Food is what drives Justin Beckett, who has spent his entire adult life finding joy in creating and preparing meals and the last decade not only owning restaurants but acting as chef.
He is still creating at his Beckett's Table in Phoenix. But as he goes there, it's impossible not to feel the weight of change, the daily full dining room and bar reduced to shrunken hours, two days closed, take-out only. It's impossible for him not to think of the 75 families impacted by the layoffs he was forced to make at both Beckett’s Table and Southern Rail, his other restaurant, because of COVID-19.
"My peers, my friends, have closed restaurants in the last month," Beckett said. "Opening a restaurant is a life's work, and just like anyone else's business, it's incredibly hard to do on a daily basis and incredibly hard to recover from when you take away 80 or 90 percent of the business. We're not running restaurants right now. We're figuring out how to run ghost kitchens.
"But I get bitter and pissed off at myself when I think about this, because I'm like, this is trivial. This is not important. Somebody's dad just died. I want to be realistic about it, but I also know … the restaurant industry in the Phoenix area is in such a different place than it was 20, 25 years ago. I'm so proud of my friends who have opened restaurants. To have a portion of them go away is heartbreaking."
The Cardinals, in an effort to aid local restaurants, created "Cardinals Carry-Out" this week, an interactive map that allows fans to find the eateries across the state owned by residents who are trying to manage these difficult times by staying open for pickup/take-out service. The map has more than 600 restaurants state-wide with dozens more being posted daily.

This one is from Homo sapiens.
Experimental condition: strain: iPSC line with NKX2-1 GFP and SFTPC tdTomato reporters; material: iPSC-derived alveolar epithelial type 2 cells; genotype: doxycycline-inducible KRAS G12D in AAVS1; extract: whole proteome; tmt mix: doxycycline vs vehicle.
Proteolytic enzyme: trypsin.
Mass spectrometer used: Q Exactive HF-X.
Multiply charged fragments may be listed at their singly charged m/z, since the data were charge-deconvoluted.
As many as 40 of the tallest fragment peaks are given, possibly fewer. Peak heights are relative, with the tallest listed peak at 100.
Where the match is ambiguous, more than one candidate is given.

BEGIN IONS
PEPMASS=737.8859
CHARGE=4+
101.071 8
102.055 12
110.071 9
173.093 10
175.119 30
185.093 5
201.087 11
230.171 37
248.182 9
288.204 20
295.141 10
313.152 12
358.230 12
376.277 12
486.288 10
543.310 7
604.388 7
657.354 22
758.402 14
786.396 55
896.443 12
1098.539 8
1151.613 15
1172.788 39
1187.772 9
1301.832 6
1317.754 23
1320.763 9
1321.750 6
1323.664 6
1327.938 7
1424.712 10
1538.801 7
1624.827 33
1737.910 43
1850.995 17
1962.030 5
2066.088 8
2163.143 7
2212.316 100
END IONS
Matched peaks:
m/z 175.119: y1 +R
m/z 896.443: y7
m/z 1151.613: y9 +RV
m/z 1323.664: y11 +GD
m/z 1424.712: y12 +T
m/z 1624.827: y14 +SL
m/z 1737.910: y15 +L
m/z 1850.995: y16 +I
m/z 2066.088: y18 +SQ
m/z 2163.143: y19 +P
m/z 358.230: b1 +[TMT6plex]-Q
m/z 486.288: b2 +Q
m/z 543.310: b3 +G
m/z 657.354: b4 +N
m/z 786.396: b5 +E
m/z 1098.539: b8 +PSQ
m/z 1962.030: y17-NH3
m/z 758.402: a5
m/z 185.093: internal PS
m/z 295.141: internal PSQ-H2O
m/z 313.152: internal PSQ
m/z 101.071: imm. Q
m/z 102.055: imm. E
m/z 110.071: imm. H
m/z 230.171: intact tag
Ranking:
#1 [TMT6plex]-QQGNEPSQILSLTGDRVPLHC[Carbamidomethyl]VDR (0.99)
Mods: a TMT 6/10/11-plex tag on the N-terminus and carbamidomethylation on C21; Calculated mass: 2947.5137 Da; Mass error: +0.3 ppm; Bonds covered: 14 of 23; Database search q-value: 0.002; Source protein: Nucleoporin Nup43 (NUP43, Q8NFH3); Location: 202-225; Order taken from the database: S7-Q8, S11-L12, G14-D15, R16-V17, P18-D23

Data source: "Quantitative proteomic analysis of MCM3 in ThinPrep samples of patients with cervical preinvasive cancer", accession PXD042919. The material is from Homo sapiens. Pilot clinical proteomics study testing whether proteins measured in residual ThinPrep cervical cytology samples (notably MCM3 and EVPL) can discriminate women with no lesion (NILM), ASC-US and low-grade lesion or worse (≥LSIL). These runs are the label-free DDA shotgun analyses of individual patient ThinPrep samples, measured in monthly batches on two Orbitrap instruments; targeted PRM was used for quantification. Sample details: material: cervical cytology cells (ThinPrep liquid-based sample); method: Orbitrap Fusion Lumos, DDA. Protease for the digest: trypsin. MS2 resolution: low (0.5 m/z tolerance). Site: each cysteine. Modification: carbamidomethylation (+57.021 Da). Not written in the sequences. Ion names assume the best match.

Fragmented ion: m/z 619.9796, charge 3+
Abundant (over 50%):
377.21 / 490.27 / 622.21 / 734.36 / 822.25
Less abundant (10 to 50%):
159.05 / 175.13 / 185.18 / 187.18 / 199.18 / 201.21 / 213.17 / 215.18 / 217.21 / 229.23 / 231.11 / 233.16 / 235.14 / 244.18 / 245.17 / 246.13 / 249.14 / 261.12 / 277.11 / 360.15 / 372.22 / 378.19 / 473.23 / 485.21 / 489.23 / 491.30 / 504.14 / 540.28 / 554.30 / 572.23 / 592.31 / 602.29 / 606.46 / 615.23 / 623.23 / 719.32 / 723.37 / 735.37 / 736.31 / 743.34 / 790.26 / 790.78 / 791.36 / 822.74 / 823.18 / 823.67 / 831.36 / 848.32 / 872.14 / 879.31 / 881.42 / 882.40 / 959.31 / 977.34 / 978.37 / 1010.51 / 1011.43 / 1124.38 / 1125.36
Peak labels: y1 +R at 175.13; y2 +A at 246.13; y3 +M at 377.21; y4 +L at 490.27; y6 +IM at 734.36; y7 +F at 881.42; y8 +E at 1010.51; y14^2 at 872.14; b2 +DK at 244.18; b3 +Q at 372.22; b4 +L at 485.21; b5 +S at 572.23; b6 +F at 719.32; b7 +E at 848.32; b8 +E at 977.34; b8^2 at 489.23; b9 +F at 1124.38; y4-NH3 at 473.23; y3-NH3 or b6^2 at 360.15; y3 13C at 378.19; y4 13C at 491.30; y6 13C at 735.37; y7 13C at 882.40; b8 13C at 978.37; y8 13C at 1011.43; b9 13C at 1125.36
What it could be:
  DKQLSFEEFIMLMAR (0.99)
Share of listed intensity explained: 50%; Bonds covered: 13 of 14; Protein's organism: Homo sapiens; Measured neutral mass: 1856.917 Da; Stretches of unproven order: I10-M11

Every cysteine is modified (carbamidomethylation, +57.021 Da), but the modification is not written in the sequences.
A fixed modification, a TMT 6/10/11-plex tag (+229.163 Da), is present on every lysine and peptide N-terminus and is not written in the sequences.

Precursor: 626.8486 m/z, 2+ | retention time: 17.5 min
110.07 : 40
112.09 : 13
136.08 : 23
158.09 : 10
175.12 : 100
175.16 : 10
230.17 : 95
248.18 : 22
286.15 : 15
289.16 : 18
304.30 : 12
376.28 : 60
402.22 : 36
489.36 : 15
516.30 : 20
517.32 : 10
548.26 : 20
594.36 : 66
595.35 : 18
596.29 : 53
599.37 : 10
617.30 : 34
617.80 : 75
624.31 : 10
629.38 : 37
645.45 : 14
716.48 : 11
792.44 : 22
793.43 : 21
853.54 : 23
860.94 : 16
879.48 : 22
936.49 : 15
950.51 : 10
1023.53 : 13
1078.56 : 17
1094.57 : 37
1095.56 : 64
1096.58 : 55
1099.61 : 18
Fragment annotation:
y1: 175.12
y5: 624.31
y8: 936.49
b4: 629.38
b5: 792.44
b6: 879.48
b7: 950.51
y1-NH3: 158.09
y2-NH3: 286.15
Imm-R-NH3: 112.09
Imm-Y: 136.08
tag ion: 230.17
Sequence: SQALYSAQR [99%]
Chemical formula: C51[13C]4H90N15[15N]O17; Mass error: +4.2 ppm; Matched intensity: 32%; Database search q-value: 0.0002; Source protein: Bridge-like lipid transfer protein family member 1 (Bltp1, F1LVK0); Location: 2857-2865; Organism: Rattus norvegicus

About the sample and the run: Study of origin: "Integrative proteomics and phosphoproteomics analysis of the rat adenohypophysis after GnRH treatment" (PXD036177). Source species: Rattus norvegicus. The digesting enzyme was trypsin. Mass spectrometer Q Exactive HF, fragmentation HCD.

"They are what make the places we live special and give them their identity," Cardinals owner Michael Bidwill said. "We know they are hurting right now."
Just getting into the restaurant business had been a dream for Subash Yadav and his wife, Chandra. With a background in food science and the culinary arts, Yadav quit his job as a food service director and his wife left her teaching job to start a food truck business in March of 2019. The Nepalese food was a hit at every event the Yadavs worked – in October, Phoenix New Times named them the Best Food Truck in the Valley -- and they decided to open a brick-and-mortar restaurant, called Sherpa Kitchen, in Gilbert.
That was January, with a soft opening. The official grand opening was supposed to have been April 8.
With the COVID-19 shutdown, "we were shocked," Yadav said. "Being a new restaurant owner, I kind of had no idea what to do next."
Yadav praised the support he has received, not only from Local First Arizona (a foundation to aid local businesses) but fellow restaurant owners and the local farmers with whom Sherpa Kitchen work closely under a vision of sustainability and healthy food.
Unlike Beckett's larger two-restaurant staff, Yadav didn't have a lot of people to lay off, but of the 13 people working at the store, only four remain, including the Yadavs, to run the current take-out service. He keeps in touch with his absent staff, hoping to be able to bring them back sooner rather than later.
"Of course we're nervous," Yadav said. "But we're adapting to the situation and continue to move on."
Beckett's restaurants are co-owned not only with his wife, Michelle, but also partners Scott and Katie Stephens. Each of their Phoenix places are run by skeleton four-people staffs, including Beckett remaining as chef at his almost-10-year-old Beckett's Table (Southern Rail is nearly 6.)
His own perspective is driven home by the knowledge his two children, 10 and 12, are at home each day and healthy. When Beckett returns each night, he quickly changes clothes and takes a shower, cognizant of keeping his kids safe. Normally, Beckett isn't watching the news much. It's necessary now, for him to stay informed and allow him to make plans – however fluid – in the coronavirus world.
"I'm still busy, I'm working hard, this is not a time off for me, so if I was sitting at home and my brain was idle, I'd have a lot more time for this, no pun intended, to infect my brain," Beckett said.
Focusing on what he and his family have – and what many others do not – has kept Beckett positive. Yadav is taking the same tact.
Yadav is asked, when this ends, will there still be a big grand opening for Sherpa Kitchen?
He let out a wistful chuckle.
"After all this is over," he said, "the world needs to have a big grand opening."